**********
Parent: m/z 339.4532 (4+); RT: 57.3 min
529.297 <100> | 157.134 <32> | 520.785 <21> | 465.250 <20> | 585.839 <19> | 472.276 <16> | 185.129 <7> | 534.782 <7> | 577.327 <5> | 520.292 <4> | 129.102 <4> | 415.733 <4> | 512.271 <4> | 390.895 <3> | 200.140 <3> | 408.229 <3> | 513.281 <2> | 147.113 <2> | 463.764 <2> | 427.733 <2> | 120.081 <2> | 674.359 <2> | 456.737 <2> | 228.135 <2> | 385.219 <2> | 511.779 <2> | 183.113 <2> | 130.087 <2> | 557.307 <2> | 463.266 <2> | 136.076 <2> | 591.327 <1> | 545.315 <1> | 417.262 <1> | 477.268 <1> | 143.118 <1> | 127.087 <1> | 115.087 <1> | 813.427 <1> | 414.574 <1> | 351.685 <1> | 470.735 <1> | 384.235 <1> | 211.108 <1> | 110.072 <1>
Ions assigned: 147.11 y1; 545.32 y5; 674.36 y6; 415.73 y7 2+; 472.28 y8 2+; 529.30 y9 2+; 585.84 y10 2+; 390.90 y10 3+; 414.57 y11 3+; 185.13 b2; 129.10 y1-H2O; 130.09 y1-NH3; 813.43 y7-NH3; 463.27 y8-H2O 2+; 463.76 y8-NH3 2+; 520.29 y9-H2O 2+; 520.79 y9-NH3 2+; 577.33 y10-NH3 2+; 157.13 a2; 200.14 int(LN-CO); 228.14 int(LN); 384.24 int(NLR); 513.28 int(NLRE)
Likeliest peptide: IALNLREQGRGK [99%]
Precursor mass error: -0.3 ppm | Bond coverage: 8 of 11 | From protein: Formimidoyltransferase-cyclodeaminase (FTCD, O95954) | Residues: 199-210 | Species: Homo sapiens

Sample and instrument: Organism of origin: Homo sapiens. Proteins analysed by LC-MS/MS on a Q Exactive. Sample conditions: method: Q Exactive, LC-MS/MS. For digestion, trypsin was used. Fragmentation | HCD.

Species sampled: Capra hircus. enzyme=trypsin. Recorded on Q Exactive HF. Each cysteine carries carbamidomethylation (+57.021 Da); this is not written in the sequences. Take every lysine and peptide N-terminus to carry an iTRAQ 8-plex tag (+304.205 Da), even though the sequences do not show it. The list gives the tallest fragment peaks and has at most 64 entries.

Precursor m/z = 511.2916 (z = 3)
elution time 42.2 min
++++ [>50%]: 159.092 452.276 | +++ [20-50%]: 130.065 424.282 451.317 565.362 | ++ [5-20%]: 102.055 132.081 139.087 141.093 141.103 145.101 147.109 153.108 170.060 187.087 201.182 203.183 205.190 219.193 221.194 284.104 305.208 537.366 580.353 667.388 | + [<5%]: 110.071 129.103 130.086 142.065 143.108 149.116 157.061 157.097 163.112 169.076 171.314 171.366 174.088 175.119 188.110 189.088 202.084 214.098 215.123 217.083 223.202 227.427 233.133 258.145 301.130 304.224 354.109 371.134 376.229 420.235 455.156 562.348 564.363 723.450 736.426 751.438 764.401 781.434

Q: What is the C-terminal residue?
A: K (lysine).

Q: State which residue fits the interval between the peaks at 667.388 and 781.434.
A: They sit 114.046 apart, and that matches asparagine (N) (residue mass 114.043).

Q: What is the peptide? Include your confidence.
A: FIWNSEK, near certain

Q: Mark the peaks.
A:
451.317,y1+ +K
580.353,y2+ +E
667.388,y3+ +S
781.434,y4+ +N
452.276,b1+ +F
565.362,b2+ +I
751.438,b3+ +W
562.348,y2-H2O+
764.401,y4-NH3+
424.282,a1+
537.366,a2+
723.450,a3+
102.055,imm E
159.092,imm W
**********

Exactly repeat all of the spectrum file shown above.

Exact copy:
Parent: m/z 339.4532 (4+); RT: 57.3 min
529.297 <100> | 157.134 <32> | 520.785 <21> | 465.250 <20> | 585.839 <19> | 472.276 <16> | 185.129 <7> | 534.782 <7> | 577.327 <5> | 520.292 <4> | 129.102 <4> | 415.733 <4> | 512.271 <4> | 390.895 <3> | 200.140 <3> | 408.229 <3> | 513.281 <2> | 147.113 <2> | 463.764 <2> | 427.733 <2> | 120.081 <2> | 674.359 <2> | 456.737 <2> | 228.135 <2> | 385.219 <2> | 511.779 <2> | 183.113 <2> | 130.087 <2> | 557.307 <2> | 463.266 <2> | 136.076 <2> | 591.327 <1> | 545.315 <1> | 417.262 <1> | 477.268 <1> | 143.118 <1> | 127.087 <1> | 115.087 <1> | 813.427 <1> | 414.574 <1> | 351.685 <1> | 470.735 <1> | 384.235 <1> | 211.108 <1> | 110.072 <1>
Ions assigned: 147.11 y1; 545.32 y5; 674.36 y6; 415.73 y7 2+; 472.28 y8 2+; 529.30 y9 2+; 585.84 y10 2+; 390.90 y10 3+; 414.57 y11 3+; 185.13 b2; 129.10 y1-H2O; 130.09 y1-NH3; 813.43 y7-NH3; 463.27 y8-H2O 2+; 463.76 y8-NH3 2+; 520.29 y9-H2O 2+; 520.79 y9-NH3 2+; 577.33 y10-NH3 2+; 157.13 a2; 200.14 int(LN-CO); 228.14 int(LN); 384.24 int(NLR); 513.28 int(NLRE)
Likeliest peptide: IALNLREQGRGK [99%]
Precursor mass error: -0.3 ppm | Bond coverage: 8 of 11 | From protein: Formimidoyltransferase-cyclodeaminase (FTCD, O95954) | Residues: 199-210 | Species: Homo sapiens

Sample and instrument: Organism of origin: Homo sapiens. Proteins analysed by LC-MS/MS on a Q Exactive. Sample conditions: method: Q Exactive, LC-MS/MS. For digestion, trypsin was used. Fragmentation | HCD.

Species sampled: Capra hircus. enzyme=trypsin. Recorded on Q Exactive HF. Each cysteine carries carbamidomethylation (+57.021 Da); this is not written in the sequences. Take every lysine and peptide N-terminus to carry an iTRAQ 8-plex tag (+304.205 Da), even though the sequences do not show it. The list gives the tallest fragment peaks and has at most 64 entries.

Precursor m/z = 511.2916 (z = 3)
elution time 42.2 min
++++ [>50%]: 159.092 452.276 | +++ [20-50%]: 130.065 424.282 451.317 565.362 | ++ [5-20%]: 102.055 132.081 139.087 141.093 141.103 145.101 147.109 153.108 170.060 187.087 201.182 203.183 205.190 219.193 221.194 284.104 305.208 537.366 580.353 667.388 | + [<5%]: 110.071 129.103 130.086 142.065 143.108 149.116 157.061 157.097 163.112 169.076 171.314 171.366 174.088 175.119 188.110 189.088 202.084 214.098 215.123 217.083 223.202 227.427 233.133 258.145 301.130 304.224 354.109 371.134 376.229 420.235 455.156 562.348 564.363 723.450 736.426 751.438 764.401 781.434

Q: What is the C-terminal residue?
A: K (lysine).

Q: State which residue fits the interval between the peaks at 667.388 and 781.434.
A: They sit 114.046 apart, and that matches asparagine (N) (residue mass 114.043).

Q: What is the peptide? Include your confidence.
A: FIWNSEK, near certain

Q: Mark the peaks.
A:
451.317,y1+ +K
580.353,y2+ +E
667.388,y3+ +S
781.434,y4+ +N
452.276,b1+ +F
565.362,b2+ +I
751.438,b3+ +W
562.348,y2-H2O+
764.401,y4-NH3+
424.282,a1+
537.366,a2+
723.450,a3+
102.055,imm E
159.092,imm W